Did you find this post helpful?... Please let me know through the Kudos button.

Thanks To The Almighty - My GMAT Debrief

GMAT Reading Comprehension: 7 Most Common Passage Types
Manager  Joined: 04 Oct 2013
Posts: 150
Location: India
GMAT Date: 05-23-2015
GPA: 3.45
Re: Of the three-digit integers greater than 700, how many have two digits  [#permalink]

### Show Tags

1
1
Of the three-digit integers greater than 700, how many have two digits that are equal to each other and the remaining digit different from the other two?

(A) 90
(B) 82
(C) 80
(D) 45
(E) 36

Let the three digit number be represented as X Y Z.

There are 3 cases:

Case I. [ X=Y ] & Z is not equal to X & Y : XXZ or YYZ
X can be either 7, 8 or 9, so digit at X can be chosen in 3 ways
After X is chosen, Y can be chosen in 1 way
After X & Y are chosen, Z can be chosen in 9 ways
Thus, possible No of digits = (3 ways) * (1 way) * (9 ways) = 27 ....(1)
[example numbers: 774,779,882,993 etc]

Case II. [ X=Z ] & Y is not equal to X & Z: XYX or ZYZ
X can be either 7, 8 or 9, so digit at X can be chosen in 3 ways
After X is chosen, Z can be chosen in 1 way
After X & Z are chosen, Z can be chosen in 9 ways
Thus, possible No of digits = (3 ways) * (9 ways) * (1 way) = 27 ....(2)
[example numbers: 747,797,828,939 etc]

Case III. [ Y =Z ]& X is not equal to Y & Z :XYY or XZZ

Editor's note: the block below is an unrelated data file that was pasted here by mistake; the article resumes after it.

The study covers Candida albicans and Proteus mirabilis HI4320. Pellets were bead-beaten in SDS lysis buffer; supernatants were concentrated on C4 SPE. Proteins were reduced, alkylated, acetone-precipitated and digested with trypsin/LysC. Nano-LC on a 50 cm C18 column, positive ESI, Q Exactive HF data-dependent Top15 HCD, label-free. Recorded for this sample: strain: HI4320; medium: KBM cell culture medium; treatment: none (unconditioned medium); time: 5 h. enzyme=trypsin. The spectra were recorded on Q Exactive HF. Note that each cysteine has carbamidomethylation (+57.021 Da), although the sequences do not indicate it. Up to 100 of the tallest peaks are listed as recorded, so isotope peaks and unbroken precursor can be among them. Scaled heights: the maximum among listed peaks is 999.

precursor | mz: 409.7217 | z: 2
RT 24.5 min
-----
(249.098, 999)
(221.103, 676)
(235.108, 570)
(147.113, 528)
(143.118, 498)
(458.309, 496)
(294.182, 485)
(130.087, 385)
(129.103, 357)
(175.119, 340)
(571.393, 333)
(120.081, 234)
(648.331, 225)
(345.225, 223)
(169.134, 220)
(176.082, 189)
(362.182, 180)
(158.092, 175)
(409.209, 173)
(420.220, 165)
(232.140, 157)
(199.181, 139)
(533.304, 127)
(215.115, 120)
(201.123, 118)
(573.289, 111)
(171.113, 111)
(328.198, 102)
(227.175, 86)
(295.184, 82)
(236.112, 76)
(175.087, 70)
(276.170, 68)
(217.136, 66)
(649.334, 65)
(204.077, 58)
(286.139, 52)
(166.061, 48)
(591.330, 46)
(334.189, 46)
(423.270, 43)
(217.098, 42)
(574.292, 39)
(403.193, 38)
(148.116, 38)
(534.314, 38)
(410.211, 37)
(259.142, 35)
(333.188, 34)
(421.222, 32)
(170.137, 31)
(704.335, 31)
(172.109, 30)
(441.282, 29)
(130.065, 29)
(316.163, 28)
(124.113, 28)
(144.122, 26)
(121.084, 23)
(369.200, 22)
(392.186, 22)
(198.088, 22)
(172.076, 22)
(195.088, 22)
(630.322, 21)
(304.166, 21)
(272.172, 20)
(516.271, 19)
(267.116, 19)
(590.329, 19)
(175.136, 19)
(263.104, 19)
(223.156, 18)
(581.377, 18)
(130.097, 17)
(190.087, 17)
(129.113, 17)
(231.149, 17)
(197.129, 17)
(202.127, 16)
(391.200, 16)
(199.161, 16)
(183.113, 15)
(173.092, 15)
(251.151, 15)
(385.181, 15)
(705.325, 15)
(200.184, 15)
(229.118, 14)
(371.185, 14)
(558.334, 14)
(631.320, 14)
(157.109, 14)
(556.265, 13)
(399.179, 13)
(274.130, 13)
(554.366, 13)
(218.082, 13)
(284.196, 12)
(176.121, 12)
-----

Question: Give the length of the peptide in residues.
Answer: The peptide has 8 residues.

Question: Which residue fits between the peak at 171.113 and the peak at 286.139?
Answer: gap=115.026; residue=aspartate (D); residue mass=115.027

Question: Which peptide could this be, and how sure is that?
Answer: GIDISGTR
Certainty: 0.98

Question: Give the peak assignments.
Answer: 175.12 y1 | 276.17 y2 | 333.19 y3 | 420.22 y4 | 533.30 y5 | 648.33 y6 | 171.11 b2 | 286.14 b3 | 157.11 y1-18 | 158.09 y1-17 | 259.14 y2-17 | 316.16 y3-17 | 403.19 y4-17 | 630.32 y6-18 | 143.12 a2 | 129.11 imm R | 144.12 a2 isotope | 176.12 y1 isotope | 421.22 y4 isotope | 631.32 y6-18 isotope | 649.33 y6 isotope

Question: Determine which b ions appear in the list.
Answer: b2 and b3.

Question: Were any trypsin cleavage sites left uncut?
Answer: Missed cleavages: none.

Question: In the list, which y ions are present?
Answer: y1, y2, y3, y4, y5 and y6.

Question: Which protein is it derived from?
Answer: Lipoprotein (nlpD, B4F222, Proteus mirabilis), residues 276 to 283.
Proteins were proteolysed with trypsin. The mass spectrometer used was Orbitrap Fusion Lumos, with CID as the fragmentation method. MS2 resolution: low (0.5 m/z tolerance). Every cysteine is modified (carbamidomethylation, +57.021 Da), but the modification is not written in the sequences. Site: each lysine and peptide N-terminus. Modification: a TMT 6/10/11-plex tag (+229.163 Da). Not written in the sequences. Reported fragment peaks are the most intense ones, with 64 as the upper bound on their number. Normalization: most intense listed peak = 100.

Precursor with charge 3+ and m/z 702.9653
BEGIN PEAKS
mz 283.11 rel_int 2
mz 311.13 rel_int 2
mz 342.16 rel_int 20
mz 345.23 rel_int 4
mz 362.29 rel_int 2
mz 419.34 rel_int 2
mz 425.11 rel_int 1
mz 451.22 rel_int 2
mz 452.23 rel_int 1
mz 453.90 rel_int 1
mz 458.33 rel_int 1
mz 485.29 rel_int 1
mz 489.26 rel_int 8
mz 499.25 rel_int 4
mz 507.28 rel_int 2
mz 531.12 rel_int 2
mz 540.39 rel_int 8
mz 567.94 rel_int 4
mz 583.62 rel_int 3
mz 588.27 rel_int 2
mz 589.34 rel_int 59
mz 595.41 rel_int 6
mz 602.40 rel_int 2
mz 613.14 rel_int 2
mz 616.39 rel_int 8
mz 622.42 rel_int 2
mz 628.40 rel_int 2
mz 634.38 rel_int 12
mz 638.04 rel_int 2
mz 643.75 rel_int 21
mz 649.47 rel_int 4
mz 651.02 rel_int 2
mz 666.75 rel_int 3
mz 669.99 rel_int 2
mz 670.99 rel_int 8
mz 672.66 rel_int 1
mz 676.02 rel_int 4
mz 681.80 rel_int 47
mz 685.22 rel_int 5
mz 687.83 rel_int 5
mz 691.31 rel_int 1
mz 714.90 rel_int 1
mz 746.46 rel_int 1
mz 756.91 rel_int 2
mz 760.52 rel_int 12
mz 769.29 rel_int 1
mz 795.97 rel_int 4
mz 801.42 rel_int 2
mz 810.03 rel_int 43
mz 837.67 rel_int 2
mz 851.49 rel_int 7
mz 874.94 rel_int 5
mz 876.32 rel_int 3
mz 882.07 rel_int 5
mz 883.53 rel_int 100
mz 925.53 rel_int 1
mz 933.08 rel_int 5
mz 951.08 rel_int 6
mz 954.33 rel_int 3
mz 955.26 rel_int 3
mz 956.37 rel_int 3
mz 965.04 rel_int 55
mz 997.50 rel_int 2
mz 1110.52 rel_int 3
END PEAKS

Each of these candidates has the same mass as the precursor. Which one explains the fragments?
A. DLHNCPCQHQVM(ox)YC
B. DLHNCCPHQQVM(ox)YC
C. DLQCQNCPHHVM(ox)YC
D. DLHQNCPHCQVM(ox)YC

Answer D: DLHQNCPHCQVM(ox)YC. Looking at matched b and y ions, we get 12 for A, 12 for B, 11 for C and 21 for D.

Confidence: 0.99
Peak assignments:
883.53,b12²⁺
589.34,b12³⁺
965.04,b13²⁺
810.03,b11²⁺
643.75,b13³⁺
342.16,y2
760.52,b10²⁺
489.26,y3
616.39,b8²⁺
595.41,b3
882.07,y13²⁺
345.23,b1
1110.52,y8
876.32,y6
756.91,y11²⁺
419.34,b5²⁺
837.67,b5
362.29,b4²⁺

X can be either 7, 8 or 9, so digit at X can be chosen in 3 ways
After X is chosen, Y can be chosen in 9 ways
After Y is chosen, Z can have 1 way
Thus, possible No of digits = (3 ways) * (1 way) * (9 ways) = 27 ....(3)
[example numbers: 744,799,822,933 etc]

Therefore, total numbers of possible digits [sum of Case (1), (2) & (3) above] = 27 + 27 + 27 - 1 = 80
One digit is subtracted from total number of possible digits to eliminate one possibility of XYZ = 700 to satisfy the condition that digit > 700.

Intern  Joined: 19 Oct 2013
Posts: 16
Location: India
Concentration: General Management, Operations
WE: Engineering (Other)
Re: Of the three-digit integers greater than 700, how many have two digits  [#permalink]

### Show Tags

1
1
Of the three-digit integers greater than 700, how many have two digits that are equal to each other and the remaining digit different from the other two?

(A) 90
(B) 82
(C) 80
(D) 45
(E) 36

Consider numbers from 701 to 799